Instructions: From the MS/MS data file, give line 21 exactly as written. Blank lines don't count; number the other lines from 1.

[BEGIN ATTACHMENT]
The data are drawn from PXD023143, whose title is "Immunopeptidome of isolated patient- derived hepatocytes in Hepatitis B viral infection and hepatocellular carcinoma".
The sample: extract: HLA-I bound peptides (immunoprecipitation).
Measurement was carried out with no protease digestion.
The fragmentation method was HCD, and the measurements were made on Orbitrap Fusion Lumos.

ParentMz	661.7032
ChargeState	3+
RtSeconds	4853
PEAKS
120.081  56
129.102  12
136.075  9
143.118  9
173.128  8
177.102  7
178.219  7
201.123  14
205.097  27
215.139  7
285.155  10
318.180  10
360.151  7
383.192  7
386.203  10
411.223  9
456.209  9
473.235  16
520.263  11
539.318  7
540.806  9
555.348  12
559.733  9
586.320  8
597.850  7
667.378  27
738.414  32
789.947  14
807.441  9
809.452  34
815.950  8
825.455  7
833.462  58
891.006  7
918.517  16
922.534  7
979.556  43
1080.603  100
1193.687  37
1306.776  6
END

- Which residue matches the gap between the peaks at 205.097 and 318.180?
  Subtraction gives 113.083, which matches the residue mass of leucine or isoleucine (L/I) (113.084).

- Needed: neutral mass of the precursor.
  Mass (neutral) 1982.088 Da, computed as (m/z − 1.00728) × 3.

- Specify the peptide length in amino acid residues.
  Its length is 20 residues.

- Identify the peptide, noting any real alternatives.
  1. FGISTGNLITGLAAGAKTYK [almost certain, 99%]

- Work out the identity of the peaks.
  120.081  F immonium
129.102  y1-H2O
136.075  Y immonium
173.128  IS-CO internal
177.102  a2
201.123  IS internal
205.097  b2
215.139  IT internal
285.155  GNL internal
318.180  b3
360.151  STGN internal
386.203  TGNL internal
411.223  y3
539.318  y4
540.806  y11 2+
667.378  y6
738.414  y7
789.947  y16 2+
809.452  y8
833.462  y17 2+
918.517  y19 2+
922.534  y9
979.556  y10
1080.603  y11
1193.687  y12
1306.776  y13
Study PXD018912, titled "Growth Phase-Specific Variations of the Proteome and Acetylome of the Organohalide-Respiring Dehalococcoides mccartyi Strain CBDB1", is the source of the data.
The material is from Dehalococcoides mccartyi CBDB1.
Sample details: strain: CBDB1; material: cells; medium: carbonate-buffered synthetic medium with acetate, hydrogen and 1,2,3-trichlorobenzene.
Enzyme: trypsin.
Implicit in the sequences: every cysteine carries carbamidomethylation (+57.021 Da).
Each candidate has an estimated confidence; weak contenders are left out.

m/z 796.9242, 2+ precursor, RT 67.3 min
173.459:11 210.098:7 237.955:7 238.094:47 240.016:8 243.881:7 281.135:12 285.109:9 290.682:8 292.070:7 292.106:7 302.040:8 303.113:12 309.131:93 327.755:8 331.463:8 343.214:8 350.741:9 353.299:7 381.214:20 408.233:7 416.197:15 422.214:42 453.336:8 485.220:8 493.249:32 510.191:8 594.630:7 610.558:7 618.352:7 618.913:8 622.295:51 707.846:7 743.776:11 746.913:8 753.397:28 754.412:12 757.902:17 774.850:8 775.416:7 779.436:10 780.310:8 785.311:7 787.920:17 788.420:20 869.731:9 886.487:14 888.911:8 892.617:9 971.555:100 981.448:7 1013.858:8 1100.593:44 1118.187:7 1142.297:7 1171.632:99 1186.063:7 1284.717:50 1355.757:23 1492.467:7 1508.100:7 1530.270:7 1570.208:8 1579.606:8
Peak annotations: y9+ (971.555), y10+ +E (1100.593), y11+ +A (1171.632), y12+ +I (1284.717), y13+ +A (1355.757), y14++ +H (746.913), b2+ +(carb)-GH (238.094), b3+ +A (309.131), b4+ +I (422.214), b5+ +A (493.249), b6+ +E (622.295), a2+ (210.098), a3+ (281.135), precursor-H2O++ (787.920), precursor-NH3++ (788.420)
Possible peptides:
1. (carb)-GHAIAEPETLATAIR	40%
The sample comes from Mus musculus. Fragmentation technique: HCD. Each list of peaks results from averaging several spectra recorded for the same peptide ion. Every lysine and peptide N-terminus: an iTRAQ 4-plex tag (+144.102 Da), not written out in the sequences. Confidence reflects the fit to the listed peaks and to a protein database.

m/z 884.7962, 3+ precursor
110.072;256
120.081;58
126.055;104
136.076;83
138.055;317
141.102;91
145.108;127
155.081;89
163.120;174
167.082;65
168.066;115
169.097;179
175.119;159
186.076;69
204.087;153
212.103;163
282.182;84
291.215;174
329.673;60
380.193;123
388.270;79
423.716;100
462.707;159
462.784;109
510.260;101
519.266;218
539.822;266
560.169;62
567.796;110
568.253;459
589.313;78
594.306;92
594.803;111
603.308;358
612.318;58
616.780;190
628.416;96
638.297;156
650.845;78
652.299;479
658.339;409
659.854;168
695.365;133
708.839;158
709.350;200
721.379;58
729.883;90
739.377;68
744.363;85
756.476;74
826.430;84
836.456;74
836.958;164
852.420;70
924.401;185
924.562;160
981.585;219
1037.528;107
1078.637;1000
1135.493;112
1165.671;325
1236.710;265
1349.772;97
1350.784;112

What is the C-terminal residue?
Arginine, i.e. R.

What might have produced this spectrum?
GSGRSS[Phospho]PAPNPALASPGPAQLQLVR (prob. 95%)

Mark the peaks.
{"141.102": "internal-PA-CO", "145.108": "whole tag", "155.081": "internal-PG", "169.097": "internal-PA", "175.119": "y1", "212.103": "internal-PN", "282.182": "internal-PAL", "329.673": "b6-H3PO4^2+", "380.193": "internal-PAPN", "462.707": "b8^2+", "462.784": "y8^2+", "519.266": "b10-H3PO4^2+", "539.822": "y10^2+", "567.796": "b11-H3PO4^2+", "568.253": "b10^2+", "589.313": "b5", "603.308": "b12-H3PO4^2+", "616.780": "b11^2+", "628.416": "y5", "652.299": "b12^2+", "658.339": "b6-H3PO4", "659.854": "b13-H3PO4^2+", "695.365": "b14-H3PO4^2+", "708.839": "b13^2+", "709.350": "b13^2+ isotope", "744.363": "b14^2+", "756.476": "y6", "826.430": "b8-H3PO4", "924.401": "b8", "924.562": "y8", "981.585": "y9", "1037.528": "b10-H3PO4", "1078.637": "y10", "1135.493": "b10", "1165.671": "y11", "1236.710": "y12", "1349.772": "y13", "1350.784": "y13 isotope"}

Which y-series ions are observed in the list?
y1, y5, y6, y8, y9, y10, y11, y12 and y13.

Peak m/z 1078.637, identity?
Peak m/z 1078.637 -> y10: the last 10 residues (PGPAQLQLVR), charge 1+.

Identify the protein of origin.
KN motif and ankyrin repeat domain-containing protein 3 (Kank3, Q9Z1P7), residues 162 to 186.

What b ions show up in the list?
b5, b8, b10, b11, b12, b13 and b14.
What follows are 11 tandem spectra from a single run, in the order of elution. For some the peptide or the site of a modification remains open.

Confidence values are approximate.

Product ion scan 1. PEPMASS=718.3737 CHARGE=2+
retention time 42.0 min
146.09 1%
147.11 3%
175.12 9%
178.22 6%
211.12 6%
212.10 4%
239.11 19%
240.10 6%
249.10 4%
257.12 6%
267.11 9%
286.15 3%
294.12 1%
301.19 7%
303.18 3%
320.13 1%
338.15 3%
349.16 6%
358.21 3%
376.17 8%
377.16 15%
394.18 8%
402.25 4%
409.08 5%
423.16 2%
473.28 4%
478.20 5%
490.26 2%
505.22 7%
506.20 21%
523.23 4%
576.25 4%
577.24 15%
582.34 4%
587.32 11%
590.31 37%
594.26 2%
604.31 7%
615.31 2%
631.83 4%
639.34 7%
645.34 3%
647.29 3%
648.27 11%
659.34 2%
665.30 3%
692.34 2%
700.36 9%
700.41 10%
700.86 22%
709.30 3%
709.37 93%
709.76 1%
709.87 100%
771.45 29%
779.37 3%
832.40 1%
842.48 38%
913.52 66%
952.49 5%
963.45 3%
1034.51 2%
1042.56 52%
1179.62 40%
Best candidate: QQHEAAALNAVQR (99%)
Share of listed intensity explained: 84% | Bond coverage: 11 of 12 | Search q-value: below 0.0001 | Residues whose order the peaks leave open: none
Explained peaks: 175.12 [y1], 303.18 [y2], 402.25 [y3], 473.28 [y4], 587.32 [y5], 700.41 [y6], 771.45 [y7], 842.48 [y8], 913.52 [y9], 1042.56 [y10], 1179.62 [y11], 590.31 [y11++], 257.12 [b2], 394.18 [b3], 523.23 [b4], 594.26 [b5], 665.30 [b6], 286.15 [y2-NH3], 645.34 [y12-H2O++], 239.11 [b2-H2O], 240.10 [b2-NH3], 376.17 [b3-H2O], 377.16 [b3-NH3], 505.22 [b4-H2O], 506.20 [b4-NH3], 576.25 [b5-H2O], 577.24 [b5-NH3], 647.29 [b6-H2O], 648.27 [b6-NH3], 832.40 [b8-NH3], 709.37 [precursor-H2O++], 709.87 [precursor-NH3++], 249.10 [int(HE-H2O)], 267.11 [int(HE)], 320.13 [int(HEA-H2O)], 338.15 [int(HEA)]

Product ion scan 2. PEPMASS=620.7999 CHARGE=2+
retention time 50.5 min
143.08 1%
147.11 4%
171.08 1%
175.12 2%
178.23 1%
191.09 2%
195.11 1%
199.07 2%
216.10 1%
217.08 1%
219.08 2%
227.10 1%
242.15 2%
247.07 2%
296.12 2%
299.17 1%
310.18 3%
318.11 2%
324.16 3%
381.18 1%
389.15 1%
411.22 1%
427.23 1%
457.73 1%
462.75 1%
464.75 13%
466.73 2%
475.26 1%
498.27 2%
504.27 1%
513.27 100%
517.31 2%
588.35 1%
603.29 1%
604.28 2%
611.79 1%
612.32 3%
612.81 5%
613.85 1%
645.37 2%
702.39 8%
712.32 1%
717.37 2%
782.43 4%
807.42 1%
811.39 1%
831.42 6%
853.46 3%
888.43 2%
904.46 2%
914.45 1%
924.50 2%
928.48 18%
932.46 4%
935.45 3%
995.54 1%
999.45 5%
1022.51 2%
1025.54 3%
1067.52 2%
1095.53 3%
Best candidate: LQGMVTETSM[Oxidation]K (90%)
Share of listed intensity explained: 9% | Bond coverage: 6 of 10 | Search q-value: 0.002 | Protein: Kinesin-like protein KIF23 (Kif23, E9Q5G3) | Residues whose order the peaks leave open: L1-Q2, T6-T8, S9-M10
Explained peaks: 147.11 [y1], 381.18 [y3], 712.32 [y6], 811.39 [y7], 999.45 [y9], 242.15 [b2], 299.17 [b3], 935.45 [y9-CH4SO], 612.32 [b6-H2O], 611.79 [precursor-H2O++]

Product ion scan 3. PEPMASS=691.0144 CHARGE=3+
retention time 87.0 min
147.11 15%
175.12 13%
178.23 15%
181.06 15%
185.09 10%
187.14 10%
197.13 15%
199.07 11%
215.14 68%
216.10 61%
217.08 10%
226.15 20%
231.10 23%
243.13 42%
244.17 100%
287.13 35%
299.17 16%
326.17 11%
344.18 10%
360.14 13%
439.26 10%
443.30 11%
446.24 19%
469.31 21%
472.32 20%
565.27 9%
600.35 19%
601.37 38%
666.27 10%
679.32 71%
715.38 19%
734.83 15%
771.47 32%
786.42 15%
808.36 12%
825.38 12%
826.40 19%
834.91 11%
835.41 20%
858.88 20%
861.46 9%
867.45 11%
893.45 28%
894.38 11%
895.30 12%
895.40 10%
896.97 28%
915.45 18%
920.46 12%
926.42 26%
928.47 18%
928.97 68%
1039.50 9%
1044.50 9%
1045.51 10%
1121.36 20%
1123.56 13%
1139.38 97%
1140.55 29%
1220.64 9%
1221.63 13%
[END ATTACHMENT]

360.151  7